For each unit under test (UUT), test specifications are obtained from a Manufacturing Execution System (MES) and cached locally. The subsystems at each carousel position are designed to run independently. This parallel capability allows greater throughput and reduced test time per capacitor unit. In addition, as different capacitor models move through the carousel stations, the test parameters and conditions must be aware of the particular model being tested.

Test results for UUT are pushed back to the MES system for record retention and data mining. The existing MES interfaces were retained exactly for the retrofit.

Challenge

All capacitors require 100% testing prior to shipment, so the test system is critical for the facility operation. Two or even three shifts are common depending on production needs and the facility cannot afford any significant downtime. Thus, a challenge was to design and build a test system that worked and was very robust.

Another huge challenge was the lack of documentation on the existing system, requiring a sizable amount of reverse engineering to understand the test system operation before development on the new system could begin.

Furthermore, one of the most important challenges surrounded replacement of substantial amounts of original test equipment before the new test equipment could be installed. Thus, we absolutely had to minimize the time and risk in this upgrade changeover.

Technical Highlights

system-architecture-capacitor-testing

A schematic of the overall system architecture is shown in the figure. The major components of the system are:

  • Master PC for supervisory control and test execution management
  • NI cRIOs with FPGAs and Ethernet for independent yet PC-supervised operation
  • Station-specific FPGA code for replacing wire-wrap circuitry functionality
  • Integration with existing MES, safety equipment, tooling, and measurement hardware

The architecture chosen was made very modular by the capabilities offered by the cRIO. The Master PC interfaced with station-specific measurement instrumentation as needed, such as GPIB controlled equipment, and coordinated control and outcomes from the cRIOs. This additional equipment is not shown in the figure.

Solution

The Master PC coordinated all the activities including interfacing with the existing MES database and printers at the manufacturing facility. In addition, this PC provided the operator interface and, when needed, access to engineering screen on a diagnostic laptop.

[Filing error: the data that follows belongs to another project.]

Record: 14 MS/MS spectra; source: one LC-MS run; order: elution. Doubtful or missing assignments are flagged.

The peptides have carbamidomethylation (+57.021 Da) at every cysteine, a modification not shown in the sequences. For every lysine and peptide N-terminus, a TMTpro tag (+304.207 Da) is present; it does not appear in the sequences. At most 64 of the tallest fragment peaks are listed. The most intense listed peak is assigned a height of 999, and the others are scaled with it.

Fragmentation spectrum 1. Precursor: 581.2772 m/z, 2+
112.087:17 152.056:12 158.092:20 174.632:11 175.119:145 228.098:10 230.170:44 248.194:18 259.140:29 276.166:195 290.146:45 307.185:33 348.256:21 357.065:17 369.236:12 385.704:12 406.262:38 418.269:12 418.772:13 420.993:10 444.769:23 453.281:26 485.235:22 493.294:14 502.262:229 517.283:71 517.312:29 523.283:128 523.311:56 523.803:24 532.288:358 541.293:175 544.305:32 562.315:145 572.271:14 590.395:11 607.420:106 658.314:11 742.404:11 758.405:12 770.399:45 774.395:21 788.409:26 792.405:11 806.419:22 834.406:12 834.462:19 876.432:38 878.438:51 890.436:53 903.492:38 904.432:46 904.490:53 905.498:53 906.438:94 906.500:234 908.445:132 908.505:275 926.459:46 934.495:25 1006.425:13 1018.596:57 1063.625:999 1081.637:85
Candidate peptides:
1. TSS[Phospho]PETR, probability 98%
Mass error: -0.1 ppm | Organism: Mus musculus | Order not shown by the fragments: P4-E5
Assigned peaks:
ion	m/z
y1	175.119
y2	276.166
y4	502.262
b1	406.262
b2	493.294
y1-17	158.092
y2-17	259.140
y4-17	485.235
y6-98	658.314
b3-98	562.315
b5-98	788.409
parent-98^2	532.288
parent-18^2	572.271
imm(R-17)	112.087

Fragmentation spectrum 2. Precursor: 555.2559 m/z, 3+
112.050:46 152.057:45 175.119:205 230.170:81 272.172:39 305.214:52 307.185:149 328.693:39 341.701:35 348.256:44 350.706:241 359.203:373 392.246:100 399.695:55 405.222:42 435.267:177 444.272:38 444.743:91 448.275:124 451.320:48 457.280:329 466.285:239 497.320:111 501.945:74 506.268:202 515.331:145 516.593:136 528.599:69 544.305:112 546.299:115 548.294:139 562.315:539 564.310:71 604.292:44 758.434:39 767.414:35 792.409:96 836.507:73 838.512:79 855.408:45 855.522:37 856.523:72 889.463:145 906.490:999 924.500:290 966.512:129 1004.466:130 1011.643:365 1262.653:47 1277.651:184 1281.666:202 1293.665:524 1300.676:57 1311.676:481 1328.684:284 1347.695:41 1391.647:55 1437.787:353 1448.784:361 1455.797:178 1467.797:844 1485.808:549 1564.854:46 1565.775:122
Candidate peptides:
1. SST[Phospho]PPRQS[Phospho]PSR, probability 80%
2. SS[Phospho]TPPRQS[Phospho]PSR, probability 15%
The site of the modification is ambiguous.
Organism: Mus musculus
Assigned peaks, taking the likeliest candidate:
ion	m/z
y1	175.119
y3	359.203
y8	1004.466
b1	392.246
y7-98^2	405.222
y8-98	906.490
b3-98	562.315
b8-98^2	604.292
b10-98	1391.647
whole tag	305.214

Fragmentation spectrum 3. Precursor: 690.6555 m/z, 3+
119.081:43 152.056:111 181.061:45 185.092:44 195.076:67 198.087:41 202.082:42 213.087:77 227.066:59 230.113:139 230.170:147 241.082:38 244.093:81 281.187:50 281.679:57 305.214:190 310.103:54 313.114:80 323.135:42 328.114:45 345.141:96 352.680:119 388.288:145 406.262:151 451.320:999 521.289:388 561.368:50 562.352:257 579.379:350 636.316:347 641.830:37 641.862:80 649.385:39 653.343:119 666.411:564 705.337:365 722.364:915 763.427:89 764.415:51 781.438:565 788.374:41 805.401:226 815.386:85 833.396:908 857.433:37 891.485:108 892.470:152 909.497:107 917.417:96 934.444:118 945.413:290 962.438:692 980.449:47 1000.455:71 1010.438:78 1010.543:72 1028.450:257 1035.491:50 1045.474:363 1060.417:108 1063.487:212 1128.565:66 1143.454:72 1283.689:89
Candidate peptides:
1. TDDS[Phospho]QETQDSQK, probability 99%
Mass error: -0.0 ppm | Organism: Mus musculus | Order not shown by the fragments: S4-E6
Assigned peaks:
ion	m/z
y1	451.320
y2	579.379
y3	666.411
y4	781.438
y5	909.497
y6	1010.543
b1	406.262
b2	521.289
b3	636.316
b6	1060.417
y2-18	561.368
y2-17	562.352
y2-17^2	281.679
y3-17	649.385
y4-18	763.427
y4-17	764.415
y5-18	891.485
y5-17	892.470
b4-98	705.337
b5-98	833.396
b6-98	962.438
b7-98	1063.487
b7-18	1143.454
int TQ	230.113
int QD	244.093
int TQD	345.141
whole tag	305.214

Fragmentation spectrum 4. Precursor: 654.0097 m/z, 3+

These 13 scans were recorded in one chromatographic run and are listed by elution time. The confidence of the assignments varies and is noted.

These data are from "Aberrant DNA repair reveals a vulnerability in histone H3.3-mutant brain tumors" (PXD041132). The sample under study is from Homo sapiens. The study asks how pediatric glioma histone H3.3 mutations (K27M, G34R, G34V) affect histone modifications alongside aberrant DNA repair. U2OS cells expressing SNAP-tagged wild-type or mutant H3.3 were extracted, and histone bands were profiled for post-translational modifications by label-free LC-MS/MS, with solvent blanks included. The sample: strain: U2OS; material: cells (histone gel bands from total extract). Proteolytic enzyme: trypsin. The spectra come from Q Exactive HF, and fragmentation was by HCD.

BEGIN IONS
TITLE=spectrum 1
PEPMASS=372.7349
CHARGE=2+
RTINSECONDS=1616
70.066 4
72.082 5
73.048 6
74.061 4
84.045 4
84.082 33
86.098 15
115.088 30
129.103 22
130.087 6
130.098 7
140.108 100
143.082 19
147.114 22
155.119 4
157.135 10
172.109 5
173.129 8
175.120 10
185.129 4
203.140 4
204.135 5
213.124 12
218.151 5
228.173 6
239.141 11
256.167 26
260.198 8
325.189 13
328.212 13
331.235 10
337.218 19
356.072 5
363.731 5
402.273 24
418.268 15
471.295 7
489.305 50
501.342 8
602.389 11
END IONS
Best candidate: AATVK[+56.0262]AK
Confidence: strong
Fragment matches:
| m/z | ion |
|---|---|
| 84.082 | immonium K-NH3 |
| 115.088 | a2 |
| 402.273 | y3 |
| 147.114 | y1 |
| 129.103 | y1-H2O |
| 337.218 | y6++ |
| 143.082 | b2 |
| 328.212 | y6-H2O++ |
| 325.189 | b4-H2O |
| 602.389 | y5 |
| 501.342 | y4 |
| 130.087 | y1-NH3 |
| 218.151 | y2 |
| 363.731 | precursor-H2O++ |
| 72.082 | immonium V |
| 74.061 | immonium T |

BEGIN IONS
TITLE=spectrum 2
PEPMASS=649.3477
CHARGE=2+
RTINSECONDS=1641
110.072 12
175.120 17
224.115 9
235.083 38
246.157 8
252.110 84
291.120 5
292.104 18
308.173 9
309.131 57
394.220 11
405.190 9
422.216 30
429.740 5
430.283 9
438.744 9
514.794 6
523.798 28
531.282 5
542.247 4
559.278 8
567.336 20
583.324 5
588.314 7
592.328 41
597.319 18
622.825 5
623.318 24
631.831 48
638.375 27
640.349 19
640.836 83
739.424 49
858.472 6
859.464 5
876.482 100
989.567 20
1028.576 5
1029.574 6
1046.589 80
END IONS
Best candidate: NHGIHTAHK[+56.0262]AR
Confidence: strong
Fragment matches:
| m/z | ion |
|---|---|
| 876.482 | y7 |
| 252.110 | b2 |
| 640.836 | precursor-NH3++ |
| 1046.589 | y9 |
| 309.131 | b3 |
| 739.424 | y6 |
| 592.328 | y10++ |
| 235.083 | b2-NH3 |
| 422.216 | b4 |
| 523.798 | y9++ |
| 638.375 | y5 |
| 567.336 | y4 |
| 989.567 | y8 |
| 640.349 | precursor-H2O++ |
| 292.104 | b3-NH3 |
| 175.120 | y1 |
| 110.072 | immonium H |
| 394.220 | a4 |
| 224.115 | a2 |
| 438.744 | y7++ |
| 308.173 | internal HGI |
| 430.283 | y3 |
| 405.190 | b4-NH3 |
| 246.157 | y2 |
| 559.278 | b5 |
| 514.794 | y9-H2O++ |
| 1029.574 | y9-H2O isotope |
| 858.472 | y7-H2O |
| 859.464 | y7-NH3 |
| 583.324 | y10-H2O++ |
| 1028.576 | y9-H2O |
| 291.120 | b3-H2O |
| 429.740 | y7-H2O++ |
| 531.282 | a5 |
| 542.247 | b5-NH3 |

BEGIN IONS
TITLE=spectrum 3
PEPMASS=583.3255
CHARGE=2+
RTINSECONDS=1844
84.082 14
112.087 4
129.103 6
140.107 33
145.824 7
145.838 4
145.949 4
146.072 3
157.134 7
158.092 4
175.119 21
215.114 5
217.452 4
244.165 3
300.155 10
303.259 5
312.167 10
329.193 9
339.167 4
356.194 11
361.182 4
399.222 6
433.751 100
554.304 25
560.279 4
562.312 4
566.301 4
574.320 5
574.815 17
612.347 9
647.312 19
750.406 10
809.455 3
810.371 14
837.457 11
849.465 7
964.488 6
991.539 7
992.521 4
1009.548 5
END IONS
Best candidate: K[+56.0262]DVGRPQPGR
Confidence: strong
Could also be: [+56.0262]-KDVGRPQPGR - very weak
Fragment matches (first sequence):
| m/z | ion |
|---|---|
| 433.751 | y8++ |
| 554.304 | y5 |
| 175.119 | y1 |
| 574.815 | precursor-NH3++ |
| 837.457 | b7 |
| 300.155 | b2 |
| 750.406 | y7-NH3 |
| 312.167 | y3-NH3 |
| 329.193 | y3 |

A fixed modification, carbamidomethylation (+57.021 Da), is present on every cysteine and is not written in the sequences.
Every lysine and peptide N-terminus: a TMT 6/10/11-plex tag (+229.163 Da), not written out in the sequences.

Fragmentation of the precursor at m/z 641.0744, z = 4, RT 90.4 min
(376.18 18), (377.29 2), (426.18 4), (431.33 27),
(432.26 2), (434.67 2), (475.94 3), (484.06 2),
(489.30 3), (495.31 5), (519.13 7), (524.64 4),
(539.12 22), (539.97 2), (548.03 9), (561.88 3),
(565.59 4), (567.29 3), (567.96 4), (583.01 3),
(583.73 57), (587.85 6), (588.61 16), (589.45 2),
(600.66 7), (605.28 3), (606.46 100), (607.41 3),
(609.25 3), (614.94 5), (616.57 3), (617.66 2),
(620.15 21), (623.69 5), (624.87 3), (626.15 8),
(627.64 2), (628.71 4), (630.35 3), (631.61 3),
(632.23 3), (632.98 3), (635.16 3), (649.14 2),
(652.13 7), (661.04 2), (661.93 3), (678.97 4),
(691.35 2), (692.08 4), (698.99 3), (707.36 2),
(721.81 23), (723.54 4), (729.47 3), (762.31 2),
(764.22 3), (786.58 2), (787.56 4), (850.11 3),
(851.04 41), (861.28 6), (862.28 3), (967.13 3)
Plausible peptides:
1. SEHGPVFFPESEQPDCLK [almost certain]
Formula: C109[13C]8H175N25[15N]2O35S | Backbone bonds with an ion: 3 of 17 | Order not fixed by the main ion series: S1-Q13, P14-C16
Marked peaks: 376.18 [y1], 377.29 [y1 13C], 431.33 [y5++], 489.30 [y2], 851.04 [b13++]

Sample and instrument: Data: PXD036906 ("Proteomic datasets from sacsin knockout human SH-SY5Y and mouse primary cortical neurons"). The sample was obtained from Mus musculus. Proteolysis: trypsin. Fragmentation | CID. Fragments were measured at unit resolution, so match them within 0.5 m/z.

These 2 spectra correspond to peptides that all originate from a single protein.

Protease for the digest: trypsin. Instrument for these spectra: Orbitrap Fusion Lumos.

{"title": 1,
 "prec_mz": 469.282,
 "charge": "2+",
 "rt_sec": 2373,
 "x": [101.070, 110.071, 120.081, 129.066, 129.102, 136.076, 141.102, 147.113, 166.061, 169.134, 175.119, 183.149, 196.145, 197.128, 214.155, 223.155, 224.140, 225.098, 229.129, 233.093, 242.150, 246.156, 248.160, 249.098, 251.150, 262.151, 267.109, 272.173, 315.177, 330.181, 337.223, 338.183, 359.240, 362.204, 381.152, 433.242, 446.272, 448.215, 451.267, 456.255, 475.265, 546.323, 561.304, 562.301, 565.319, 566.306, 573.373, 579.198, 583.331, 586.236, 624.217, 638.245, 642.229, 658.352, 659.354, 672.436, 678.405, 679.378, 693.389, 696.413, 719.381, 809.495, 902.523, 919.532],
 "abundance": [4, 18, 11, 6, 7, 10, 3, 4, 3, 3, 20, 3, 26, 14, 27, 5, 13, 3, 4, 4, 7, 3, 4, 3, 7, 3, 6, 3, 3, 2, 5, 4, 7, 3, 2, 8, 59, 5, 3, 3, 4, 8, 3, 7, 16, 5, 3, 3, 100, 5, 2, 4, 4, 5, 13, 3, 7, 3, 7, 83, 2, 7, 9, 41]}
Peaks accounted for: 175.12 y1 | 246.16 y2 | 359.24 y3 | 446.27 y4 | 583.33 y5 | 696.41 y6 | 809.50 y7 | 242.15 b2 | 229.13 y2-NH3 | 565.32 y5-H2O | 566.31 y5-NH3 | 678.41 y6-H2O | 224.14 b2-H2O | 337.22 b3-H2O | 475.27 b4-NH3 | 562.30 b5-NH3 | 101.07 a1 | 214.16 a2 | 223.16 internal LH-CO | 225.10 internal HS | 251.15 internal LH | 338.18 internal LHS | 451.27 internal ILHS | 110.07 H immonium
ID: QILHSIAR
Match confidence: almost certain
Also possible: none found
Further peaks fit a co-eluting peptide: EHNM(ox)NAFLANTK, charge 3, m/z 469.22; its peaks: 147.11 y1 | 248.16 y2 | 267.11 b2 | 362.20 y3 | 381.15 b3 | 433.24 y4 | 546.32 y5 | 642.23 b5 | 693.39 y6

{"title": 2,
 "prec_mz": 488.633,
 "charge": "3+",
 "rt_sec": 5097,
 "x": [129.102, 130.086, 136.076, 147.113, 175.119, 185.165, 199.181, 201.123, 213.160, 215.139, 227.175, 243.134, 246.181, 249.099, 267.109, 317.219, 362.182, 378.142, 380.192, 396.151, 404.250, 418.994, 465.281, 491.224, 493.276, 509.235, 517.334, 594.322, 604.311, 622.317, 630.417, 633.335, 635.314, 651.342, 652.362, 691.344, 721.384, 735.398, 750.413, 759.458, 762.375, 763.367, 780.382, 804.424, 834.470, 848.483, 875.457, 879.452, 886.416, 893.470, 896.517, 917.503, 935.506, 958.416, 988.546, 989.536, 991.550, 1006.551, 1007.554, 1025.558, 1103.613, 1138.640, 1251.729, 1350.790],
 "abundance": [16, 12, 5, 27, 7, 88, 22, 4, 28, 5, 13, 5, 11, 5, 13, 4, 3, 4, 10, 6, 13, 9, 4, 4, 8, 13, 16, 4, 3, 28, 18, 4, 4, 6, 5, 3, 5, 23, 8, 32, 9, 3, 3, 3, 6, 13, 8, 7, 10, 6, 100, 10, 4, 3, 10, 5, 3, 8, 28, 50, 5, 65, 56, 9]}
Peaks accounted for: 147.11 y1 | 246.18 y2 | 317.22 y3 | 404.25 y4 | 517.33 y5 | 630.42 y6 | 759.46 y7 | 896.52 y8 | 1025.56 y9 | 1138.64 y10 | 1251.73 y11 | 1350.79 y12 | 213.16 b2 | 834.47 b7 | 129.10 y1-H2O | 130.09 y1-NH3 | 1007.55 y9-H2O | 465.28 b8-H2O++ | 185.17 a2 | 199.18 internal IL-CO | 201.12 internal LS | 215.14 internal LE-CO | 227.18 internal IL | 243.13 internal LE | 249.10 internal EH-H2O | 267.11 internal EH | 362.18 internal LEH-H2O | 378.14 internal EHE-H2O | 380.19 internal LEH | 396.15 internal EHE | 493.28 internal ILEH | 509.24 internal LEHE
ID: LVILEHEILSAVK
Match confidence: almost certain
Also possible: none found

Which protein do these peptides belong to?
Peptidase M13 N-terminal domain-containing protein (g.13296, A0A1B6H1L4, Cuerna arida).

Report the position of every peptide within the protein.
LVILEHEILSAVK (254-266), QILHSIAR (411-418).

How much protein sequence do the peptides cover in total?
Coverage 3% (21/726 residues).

The cRIOs were essential to the success of this test system. Each cRIO functioned as the equivalent of a high-speed standalone instrument.

The cRIOs at each carousel test position had to provide the following features:

  • Digital I/O for machine feedback, safeties, and fault conditions
  • State machines to coordinate with external commands and signals
  • Perform numeric calculations to emulate the old analog circuitry
  • Control loops for currents associated with voltages needed by different capacitors
  • Communication support with the master PC
  • Computation and detection of internal fault and UUT pass/fail conditions

We were able to duplicate the behavior of the wire-wrapped circuitry by converting the schematic diagrams of these circuits into FPGA code and then tweaking that code to mimicking the actual signals we measured with data acquisition equipment on the original test hardware.

The outputs of the circuitry were reconstructed on the FPGA with band-pass filtering, calibration compensation, point-to-point RMS, and phase & frequency functions. This functionality was implemented in fixed-point math and the 24-bit inputs on the A/D provided sufficient resolution and bandwidth for a faithful reproduction of the electronic circuitry. These embedded cRIOs provided a very effective solution to what otherwise might have required another set of costly and rigid custom circuits.

Finally, for optimizing the task of replacing the old equipment, we used a set of cRIOs, not shown in Figure 1, to provide Hardware-In-the-Loop (HIL) simulation of the manufacturing and measurement equipment. These cRIOs imitated the rest of the machine by providing inputs to and reacting to outputs from the embedded cRIO controllers, thus supporting comprehensive verification of the new test system before the tear-out of the existing hardware. Furthermore, these HIL cRIOs enabled fault injection for conditions that would have been difficult and possibly dangerous to create on the actual equipment.